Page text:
- 1 What is breast cancer and mammogram?
- 2 Big Incidence of Breast Cancer in Men in South Africa
- 3 Risk Factors for Breast Cancer in Men
- 4 Breast Cancer Symptoms
- 5 Signs of Breast Cancer – Mammogram
- 6 Breast Cancer Prevention
- 7 Breast Cancer Treatment
- 8 What is a mammogram?
- 9 Mammograms cost a lot. How can I afford one?
- 10 Mammograms are x-rays. Are they safe?
- 11 What’s it like to get a mammogram? Does it hurt? Is it embarrassing?
- 12 Get regular mammograms
What is breast cancer and mammogram?
In this article, we will discuss mammograms and it’s effects on breast cancer. Nowadays breast cancer is the most common cancer in women and men worldwide. Breast cancer is one kind of disease in which malignant (cancer) cells form in the tissues of the breast.
A famous TV journalist was diagnosed with breast cancer after agreeing to live-stream her mammogram for breast cancer awareness month.
Ali Meyer, 41, from Oklahoma, originally seemed very relaxed while she is sharing preparations for what she thought would be a routine screening in the year October 2018, but later filmed herself sobbing after her surprise diagnosis.
She had agreed to live-stream her most first-ever mammogram on Facebook to raise awareness of the very very importance of breast cancer screening.
It occurs in both female and male (women and men), although breast cancer in men is very rare.
A mammogram is an x-ray of the breasts. It can very often help to find breast cancer before a lump can be felt in the breast.
World wide almost 4500 women are diagnosed with breast cancer every year. It is the most leading cancer type in women in all European countries.
You know that Female breast cancer is the most common and at the highest ratio cancer in Latin American and Caribbean (LAC) countries. It is the leading you or cause of cancer deaths.
Female breast cancer
The high mortality-to-incidence ratio in the regions is associated with mainly the high proportion of advanced-stage diagnosis, and also to inadequate access to health care.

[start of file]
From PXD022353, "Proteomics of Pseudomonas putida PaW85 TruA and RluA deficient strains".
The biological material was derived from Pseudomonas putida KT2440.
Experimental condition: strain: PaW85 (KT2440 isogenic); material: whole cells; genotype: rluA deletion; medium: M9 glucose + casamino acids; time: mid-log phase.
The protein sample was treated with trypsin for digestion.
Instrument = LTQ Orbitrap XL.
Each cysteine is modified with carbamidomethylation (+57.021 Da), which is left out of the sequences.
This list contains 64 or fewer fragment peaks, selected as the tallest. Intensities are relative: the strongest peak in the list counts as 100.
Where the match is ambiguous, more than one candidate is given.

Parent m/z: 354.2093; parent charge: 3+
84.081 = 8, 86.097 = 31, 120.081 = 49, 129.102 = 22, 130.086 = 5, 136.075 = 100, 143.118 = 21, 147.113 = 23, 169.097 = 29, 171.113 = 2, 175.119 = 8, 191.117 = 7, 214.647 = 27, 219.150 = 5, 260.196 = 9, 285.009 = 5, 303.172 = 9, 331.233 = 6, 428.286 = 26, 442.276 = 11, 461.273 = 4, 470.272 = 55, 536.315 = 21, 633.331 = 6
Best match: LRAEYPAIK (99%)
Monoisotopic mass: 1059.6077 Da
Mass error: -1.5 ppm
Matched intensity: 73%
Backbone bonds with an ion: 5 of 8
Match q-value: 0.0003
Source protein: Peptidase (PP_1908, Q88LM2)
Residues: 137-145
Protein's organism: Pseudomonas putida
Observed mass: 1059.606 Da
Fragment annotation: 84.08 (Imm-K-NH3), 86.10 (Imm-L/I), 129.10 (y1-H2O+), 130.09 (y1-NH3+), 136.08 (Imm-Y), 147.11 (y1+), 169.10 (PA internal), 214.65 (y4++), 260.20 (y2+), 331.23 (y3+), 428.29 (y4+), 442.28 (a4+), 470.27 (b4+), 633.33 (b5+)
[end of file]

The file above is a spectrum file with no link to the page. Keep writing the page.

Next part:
In this study, we aimed to systematically review the proportion of advanced stage (III-IV) at diagnosis (pas) and the five-year stage-specific survival estimates of breast cancer in LAC countries.
The exterior of both male and female chests are basically the same, however, the size, shape, and function of breasts vary significantly between the sexes.
Male breast also has a nipple and an areola (the darker pigmented circle around the nipple), but men lack the mammary glands and ducts necessary to produce milk.
Unlike women, a typical male that does not have extensive big fat deposits on his chest – in a woman, these protect the mammary glands. Instead, the shape of a man’s chest is determined by the muscles underneath the skin.
Although atypical, men can develop large mammary glands that result in breast enlargement. This condition is known as gynecomastia.
It is more common in adolescent boys but typically disappears after puberty.
Big Incidence of Breast Cancer in Men in South Africa
According to the National Cancer Registry (2014), the following cases of Breast Cancer in Men was histologically diagnosed in 2014. Histologically diagnosed means that a sample of tissue (biopsy) was forwarded to an approved laboratory where a specially trained pathologist confirmed a diagnosis of cancer: